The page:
a photo of Dolly Parton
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It’s no secret that scammy companies hawking instant weight loss solutions and bogus supplements haul out all kinds of goofy, fraudulent tactics to lure in customers—including stamping a celebrity’s name on their products. Oprah faced that problem back in 2022, when a diet gummy company used her name and image without permission in online ads. Now America’s sweetheart, Dolly Parton, is debunking a similar claim.
Related: Dolly Parton Just Dishes on Her Dream Dinner Party Menu and Guest List
“Dolly Parton is not affiliated with, has not endorsed and is not associated with any keto or CBD gummy product,” Parton’s team wrote on Instagram Wednesday. “She’s more the cake, cookie, and cornbread type.”
The actress and singer’s image has been used to advertise CBD gummies that claim to “reverse dementia,” according to a fact check by Snopes. The ads have inspired a slew of articles posted by scam websites pretending to be more popular news sources, like Fox News, and using headlines noting that “allegations” against Parton have been made about her gummies. Like the ads themselves, those articles are fabricated.
Related: Here’s What Dolly Parton Eats in a Day to Stay Healthy and Look Radiant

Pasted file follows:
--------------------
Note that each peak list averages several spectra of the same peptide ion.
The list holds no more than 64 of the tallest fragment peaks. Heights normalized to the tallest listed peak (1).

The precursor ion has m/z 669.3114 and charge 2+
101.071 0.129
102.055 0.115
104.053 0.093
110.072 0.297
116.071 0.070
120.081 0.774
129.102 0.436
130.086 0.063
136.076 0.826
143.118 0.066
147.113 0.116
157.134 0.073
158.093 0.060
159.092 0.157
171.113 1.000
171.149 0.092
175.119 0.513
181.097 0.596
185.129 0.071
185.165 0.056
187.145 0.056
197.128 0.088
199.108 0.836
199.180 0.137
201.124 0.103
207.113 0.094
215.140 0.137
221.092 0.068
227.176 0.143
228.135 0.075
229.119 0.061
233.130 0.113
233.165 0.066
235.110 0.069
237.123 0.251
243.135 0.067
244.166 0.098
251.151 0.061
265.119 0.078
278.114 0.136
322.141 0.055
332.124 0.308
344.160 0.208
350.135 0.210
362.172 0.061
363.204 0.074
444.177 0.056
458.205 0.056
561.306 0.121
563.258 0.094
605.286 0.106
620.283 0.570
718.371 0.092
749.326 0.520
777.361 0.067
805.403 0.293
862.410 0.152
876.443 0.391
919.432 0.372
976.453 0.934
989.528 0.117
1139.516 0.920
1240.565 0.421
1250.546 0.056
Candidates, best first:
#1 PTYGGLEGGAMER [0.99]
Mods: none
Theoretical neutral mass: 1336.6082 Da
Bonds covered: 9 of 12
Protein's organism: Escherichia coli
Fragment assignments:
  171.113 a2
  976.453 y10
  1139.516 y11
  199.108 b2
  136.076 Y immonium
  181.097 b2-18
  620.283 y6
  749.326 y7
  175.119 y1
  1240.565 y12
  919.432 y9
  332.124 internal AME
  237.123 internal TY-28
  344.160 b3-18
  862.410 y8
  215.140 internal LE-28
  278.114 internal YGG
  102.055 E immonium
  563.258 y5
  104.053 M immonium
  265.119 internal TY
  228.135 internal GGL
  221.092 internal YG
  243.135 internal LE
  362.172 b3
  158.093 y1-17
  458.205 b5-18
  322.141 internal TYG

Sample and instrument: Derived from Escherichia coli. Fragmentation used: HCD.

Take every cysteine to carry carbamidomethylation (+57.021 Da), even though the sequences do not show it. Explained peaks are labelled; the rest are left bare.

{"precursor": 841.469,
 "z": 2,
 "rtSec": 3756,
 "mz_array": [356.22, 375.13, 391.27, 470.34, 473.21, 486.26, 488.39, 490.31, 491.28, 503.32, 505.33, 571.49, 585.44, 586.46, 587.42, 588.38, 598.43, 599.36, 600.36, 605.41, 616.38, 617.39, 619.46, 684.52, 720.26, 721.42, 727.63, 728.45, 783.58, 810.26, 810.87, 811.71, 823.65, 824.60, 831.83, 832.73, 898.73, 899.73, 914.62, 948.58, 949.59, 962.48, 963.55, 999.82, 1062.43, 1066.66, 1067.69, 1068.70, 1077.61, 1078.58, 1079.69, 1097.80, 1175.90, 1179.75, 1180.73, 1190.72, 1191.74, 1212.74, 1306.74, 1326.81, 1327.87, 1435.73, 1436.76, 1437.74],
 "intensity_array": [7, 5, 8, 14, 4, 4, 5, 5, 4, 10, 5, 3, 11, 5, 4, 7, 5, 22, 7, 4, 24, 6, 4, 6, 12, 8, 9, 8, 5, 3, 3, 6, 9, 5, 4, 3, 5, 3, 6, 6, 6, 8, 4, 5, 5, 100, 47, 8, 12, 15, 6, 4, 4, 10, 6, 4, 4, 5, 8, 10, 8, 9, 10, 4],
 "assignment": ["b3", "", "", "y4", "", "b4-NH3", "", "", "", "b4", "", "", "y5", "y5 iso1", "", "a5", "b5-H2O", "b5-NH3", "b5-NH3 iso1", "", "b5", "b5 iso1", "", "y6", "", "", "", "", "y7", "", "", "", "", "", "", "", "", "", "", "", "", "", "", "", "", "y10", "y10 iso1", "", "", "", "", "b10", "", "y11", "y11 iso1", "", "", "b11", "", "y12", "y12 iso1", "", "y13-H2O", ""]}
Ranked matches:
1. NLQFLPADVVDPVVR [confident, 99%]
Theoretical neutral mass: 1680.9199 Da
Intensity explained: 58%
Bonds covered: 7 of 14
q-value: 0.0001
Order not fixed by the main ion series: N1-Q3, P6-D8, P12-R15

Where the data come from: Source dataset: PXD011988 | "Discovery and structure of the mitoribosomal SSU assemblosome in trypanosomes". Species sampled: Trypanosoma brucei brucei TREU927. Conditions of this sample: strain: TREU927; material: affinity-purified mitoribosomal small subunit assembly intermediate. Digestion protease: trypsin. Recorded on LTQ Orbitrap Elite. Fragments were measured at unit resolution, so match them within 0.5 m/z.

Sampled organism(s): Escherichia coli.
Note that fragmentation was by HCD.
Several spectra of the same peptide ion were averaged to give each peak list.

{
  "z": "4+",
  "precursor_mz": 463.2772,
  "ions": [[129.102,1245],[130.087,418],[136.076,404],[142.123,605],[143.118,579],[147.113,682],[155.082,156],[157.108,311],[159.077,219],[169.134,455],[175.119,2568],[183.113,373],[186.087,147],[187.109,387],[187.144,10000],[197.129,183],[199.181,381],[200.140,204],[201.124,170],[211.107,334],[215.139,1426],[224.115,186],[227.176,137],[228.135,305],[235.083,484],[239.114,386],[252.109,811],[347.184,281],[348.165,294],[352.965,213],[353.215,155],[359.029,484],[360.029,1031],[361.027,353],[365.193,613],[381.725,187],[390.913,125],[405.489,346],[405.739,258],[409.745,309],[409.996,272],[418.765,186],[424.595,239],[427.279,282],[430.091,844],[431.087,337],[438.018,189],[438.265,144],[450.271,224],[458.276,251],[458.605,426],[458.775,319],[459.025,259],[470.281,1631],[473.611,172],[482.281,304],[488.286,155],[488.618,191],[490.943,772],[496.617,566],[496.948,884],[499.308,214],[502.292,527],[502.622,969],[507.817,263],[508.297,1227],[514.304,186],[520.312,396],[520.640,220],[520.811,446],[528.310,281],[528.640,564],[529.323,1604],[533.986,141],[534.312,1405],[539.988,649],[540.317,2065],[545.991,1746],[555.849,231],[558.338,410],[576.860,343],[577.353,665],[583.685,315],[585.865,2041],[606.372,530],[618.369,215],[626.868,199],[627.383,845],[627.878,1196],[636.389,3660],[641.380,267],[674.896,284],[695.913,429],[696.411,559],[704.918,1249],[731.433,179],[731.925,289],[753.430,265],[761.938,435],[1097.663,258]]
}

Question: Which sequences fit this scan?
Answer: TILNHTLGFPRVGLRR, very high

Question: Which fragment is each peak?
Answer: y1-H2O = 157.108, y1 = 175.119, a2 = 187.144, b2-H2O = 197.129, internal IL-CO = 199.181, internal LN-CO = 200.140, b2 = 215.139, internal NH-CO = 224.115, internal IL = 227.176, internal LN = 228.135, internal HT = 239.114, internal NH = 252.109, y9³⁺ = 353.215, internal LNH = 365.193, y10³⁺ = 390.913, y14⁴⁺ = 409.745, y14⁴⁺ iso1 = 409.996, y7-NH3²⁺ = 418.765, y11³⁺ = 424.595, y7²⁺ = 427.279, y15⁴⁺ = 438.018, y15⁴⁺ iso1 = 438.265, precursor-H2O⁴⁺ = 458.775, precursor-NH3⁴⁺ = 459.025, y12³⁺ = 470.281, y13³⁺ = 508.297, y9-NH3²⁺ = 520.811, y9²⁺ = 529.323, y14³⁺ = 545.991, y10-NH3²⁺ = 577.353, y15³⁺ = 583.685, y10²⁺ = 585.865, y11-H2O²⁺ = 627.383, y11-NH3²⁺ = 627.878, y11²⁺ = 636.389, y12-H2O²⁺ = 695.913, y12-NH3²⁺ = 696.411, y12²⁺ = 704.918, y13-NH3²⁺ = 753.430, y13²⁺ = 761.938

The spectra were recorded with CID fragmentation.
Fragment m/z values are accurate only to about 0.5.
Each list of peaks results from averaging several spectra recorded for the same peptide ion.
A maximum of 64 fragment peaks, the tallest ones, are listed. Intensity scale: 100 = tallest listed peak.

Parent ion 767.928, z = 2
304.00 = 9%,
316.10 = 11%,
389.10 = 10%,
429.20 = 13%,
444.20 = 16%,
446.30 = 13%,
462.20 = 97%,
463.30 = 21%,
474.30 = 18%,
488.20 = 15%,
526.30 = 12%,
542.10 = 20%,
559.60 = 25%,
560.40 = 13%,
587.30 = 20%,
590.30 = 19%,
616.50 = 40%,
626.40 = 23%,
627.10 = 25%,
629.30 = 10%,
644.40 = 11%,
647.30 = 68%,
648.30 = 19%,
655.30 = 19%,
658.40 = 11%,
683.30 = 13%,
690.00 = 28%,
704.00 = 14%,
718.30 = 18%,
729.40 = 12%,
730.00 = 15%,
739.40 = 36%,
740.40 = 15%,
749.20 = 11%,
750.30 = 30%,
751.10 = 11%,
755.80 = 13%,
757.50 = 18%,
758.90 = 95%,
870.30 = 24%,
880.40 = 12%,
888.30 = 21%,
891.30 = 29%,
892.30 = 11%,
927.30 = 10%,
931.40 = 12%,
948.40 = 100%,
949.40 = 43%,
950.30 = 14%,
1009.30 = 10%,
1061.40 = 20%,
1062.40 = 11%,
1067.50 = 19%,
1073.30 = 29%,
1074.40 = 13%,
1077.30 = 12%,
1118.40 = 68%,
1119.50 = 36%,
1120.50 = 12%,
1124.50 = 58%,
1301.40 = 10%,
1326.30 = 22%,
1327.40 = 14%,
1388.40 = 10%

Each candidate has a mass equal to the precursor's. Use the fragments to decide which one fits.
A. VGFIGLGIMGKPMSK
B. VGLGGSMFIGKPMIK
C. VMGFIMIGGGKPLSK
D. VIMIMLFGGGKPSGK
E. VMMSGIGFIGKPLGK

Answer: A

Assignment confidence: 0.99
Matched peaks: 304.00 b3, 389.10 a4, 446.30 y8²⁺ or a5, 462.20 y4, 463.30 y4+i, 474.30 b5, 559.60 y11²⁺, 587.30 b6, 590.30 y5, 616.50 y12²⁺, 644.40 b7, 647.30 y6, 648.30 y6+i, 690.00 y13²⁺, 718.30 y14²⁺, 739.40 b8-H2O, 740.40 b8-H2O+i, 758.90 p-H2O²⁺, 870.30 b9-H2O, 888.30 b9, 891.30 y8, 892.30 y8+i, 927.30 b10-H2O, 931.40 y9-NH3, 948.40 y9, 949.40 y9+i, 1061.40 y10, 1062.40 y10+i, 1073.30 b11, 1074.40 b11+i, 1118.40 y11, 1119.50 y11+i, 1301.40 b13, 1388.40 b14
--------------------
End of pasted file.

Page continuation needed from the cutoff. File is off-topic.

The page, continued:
The false ads tried to direct readers to buy products like Supreme CBD Gummies, Jolly Nutrition CBD Gummies and Proper CBD Gummies. We wouldn’t recommend taking any supplements that claim to be keto-friendly weight loss solutions, or any that claim to “reverse dementia.”
While there are things you can do to lower your risk for dementia, like eating a varied diet along the lines of the heart-healthy, Mediterranean diet-inspired MIND diet, there isn’t currently any way to *reverse* dementia—and any health product that claims the impossible should be avoided. Though there are popular weight loss supplements out there, our dietitians say weight loss supplements are one type of supplements you shouldn’t take. Weight loss supplements are not regulated by the Food & Drug Administration, so there’s not a definitive way to confirm their safety. Even if they work, the weight loss they trigger will likely be unhealthy. You’re much better off…